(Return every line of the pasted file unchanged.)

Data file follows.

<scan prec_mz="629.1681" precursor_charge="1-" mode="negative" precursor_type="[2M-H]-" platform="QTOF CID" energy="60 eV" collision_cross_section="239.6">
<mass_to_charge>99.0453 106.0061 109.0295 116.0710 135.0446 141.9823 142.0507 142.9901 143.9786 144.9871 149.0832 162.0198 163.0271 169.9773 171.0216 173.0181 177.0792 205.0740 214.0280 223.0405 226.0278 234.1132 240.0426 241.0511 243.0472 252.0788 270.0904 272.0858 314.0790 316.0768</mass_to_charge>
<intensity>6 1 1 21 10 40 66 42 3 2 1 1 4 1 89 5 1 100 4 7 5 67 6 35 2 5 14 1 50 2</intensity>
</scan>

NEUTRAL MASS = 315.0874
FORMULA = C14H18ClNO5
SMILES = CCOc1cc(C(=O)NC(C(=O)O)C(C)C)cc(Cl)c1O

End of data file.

<scan prec_mz="629.1681" precursor_charge="1-" mode="negative" precursor_type="[2M-H]-" platform="QTOF CID" energy="60 eV" collision_cross_section="239.6">
<mass_to_charge>99.0453 106.0061 109.0295 116.0710 135.0446 141.9823 142.0507 142.9901 143.9786 144.9871 149.0832 162.0198 163.0271 169.9773 171.0216 173.0181 177.0792 205.0740 214.0280 223.0405 226.0278 234.1132 240.0426 241.0511 243.0472 252.0788 270.0904 272.0858 314.0790 316.0768</mass_to_charge>
<intensity>6 1 1 21 10 40 66 42 3 2 1 1 4 1 89 5 1 100 4 7 5 67 6 35 2 5 14 1 50 2</intensity>
</scan>

NEUTRAL MASS = 315.0874
FORMULA = C14H18ClNO5
SMILES = CCOc1cc(C(=O)NC(C(=O)O)C(C)C)cc(Cl)c1O